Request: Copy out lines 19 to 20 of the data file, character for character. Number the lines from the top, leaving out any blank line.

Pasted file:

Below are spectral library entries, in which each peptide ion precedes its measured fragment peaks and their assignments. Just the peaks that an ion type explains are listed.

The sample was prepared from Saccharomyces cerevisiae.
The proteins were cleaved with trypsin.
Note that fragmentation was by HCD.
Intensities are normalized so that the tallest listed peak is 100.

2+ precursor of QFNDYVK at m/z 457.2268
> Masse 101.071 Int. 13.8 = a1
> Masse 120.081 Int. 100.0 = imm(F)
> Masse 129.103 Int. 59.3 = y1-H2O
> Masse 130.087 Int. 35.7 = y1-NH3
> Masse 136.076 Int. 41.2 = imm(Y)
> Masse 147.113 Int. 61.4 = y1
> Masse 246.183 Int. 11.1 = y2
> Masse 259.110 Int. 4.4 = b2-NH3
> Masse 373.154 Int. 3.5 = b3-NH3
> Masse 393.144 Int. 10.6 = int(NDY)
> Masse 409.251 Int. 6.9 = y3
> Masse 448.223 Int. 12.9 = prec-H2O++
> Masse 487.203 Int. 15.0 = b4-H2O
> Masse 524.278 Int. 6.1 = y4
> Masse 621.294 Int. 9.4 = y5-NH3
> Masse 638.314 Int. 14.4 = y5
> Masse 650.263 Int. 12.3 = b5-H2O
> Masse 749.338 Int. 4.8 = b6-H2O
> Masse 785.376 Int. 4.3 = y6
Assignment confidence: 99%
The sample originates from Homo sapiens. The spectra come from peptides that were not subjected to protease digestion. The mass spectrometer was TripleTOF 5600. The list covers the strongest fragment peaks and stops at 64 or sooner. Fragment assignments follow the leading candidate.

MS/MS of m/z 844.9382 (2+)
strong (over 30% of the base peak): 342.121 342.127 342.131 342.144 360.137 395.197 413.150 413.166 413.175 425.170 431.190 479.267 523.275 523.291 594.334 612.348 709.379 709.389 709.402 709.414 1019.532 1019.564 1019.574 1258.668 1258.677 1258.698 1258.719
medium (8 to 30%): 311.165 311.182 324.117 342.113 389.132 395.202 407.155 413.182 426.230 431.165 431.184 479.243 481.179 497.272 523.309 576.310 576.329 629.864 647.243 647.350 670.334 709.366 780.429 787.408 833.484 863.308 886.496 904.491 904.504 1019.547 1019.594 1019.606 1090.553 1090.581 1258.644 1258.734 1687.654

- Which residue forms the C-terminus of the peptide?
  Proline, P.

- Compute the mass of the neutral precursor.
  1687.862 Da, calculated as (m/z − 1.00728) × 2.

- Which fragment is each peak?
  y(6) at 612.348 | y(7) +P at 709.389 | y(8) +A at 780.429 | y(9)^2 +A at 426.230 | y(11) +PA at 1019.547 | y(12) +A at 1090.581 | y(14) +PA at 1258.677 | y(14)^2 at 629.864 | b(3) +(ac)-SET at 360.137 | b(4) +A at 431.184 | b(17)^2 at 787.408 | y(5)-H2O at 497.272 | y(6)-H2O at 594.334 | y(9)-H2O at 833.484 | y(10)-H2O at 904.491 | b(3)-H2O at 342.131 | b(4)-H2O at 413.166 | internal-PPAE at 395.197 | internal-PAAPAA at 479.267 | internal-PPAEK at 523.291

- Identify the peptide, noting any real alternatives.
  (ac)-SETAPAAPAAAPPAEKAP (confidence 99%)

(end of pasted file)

> Masse 487.203 Int. 15.0 = b4-H2O
> Masse 524.278 Int. 6.1 = y4